The Sunrise Star Quilt Featuring Ruby Star Society

I just love Ruby Star Society Fabrics. If you don’t know what I’m talking about then you are about to find out. But when I was writing my Sunrise Star Quilt Pattern I wanted to make a fat quarter friendly version because, well, it’s easy to get fabrics for. But also because I had a ton of Ruby Star Society fat quarters I wanted to use in a quilt. So I guess you could say for my own selfish reasons you are reading about this quilt.

You can find a copy of the Sunrise Star Quilt Pattern here.

Let’s first talk about the Sunrise Star Quilt Pattern. This pattern is a block based quilt pattern. At the center of each block is a sawtooth star. As the block moves outward the colors change and give the impression of an expanding star or glowing star. 

As the blocks are joined a secondary block appears in the corners, and like magic you have two different blocks in your quilt.

I love this pattern because of the potential depending on the fabrics used. The pattern has two variations. The first variation includes a background fabric and four accent fabrics. This makes every block the same and gives the quilt a nice classic and clean look.

The second variation is the fat quarter version. This means every block in the quilt is different. I love this version because it’s a more scrappy version and adds so much variety to the quilt. Each block is unique and I love to look at each one. 

About the Pattern

The Sunrise Star Pattern is a modern quilt pattern with four sizes:
  • Baby 42 in. x 42 in.
  • Throw 56 in. x 70 in.
  • Twin 70 in. x 84 in.
  • Queen 98 in. x 112 in.

This pattern is written for the advanced beginner. Each block has a good amount of sewing. But, the sewing elements used in the quilt are not necessarily very difficult.

To make this quilt you should know how to sew and trim:

  • Half Square Triangles.

It is important to have a consistent 1/4 inch seam before taking on this quilt, otherwise the pieces of the quilt won't quite fit together correctly. Because each element of the block interacts with the others, if one unit is off it will mess up the design of the block.

As I said earlier, this pattern was written with two variations. You can buy fabric for a yardage version or a fat quarter version.

If you sew the quilt using the fat quarter version there is a couple inches strip left from each fat quarter. I meant to use the left overs for a scrappy binding, but when it was time to bind I completely forgot.

Fabric Choice

Let's talk how I chose my fabrics for this quilt. As I said I had quite a few fat quarters of Ruby Star Society hanging around. Why? Well, I am a part of a Ruby Star Society Club which sends a curated bundle of 12 fat quarters every quarter.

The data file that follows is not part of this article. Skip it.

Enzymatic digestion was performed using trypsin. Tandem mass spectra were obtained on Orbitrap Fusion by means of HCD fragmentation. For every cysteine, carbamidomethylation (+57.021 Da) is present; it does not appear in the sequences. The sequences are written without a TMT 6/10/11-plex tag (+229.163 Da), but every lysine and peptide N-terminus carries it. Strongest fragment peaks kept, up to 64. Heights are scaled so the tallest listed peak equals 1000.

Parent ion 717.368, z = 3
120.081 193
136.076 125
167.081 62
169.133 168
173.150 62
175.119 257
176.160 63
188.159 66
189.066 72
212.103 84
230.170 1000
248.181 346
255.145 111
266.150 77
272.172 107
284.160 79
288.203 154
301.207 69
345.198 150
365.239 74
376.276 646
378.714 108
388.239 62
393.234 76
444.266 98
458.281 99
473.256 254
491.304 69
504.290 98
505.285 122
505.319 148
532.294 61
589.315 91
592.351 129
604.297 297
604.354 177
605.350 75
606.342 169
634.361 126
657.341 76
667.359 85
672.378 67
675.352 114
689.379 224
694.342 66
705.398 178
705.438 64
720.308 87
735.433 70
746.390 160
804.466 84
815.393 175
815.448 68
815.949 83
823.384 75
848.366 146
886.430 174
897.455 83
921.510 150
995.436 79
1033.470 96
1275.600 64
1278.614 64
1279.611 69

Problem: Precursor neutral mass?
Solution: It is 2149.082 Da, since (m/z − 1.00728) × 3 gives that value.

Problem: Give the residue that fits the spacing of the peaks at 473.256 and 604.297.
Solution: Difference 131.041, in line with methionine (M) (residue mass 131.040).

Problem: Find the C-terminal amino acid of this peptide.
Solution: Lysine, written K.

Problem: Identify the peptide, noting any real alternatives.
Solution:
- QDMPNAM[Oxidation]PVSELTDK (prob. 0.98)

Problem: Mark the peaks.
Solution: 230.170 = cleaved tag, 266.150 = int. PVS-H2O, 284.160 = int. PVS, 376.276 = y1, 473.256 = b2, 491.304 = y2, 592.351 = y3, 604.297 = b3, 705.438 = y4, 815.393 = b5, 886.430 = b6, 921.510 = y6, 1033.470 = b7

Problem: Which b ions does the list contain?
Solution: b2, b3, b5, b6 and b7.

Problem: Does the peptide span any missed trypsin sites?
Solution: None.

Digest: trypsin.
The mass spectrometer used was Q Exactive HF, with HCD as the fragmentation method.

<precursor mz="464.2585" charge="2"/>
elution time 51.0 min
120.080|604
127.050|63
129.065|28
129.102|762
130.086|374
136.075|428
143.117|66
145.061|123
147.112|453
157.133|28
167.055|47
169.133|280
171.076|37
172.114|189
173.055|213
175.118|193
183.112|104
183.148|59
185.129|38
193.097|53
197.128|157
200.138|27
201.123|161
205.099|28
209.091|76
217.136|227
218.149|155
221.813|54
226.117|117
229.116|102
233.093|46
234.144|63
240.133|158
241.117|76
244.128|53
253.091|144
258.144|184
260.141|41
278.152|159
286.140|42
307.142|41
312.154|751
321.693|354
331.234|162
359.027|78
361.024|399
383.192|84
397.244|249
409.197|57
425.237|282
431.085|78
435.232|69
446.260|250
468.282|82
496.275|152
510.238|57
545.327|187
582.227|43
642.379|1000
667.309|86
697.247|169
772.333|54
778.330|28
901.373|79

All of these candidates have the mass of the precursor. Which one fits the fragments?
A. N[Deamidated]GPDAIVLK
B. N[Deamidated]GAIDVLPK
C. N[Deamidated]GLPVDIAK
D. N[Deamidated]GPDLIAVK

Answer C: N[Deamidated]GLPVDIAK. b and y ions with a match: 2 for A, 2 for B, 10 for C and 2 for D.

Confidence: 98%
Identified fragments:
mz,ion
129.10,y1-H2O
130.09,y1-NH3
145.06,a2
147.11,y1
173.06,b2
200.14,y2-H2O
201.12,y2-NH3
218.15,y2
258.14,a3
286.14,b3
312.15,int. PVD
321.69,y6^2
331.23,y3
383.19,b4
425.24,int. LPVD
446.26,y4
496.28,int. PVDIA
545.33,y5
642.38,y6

The Fat Quarter Shop is one of my favorite online fabric stores. It has a wide variety of fabrics and notions. They also have a lot of fabric clubs or block of the months you can join. Here is a link to their fabric clubs.

In the past I have been a part of the Art Gallery Fabrics Quarterly Club. Then, I took a break from clubs for a while because I had enough fat quarters. But I was seeing so many fabrics from Ruby Star Society that I loved. So I decided to join their quarterly club.

It's so fun to get a surprise bundle of curated fabrics with a spool of thread and a pattern in the mail every four months. I usually just use the fabrics for my own projects.

I especially love these clubs because I am not great at curating fabrics, or am always second guessing my choices. This allows me to have a curated bundles delivered right to my door. I love it!

This quilt is a throw size so I needed 20 fat quarters. I used one curated fat quarter bundle and then pulled 8 fabrics from another bundle.

The background fabric is called Sketchbook Natural Brushstrokes by Alexia Abegg for Ruby Star Society. The fabric is a nice cream/off white color with spots of different colors throughout. It's a great background fabric.

I really wasn't expecting to love this quilt as much as the more simplified, four accent fabric version. But as soon as the blocks started coming together I fell in love!

This quilt is a throw size. I love making throw size quilts. It doesn't take too long and they aren't so big that they are hard to handle.

I already had the perfect backing stashed away. I had bought it previously when it was on sale. Backing fabric can be expensive so I am all about saving money if possible. In fact, I have a blog post on 4 Tips to Save Money on Backing Fabric.

I sent this quilt to Kaitlyn from Knot and Thread Design for quilting. I was looking for a geometric design with curves. So I decided to have her quilt with the Arches Panto.

Look at the beautiful quilting! I just love the texture and the design.

It's official! This Sunrise Star Quilt is now my favorite. In fact I love it so much I'm a bit afraid to use it.

Don't forget to get a copy of the pattern. You can find it in my shop. I can't wait to see what you make.

Pattern: Sunrise Star

Panto: Arches

Quilted by: Knot and Thread Design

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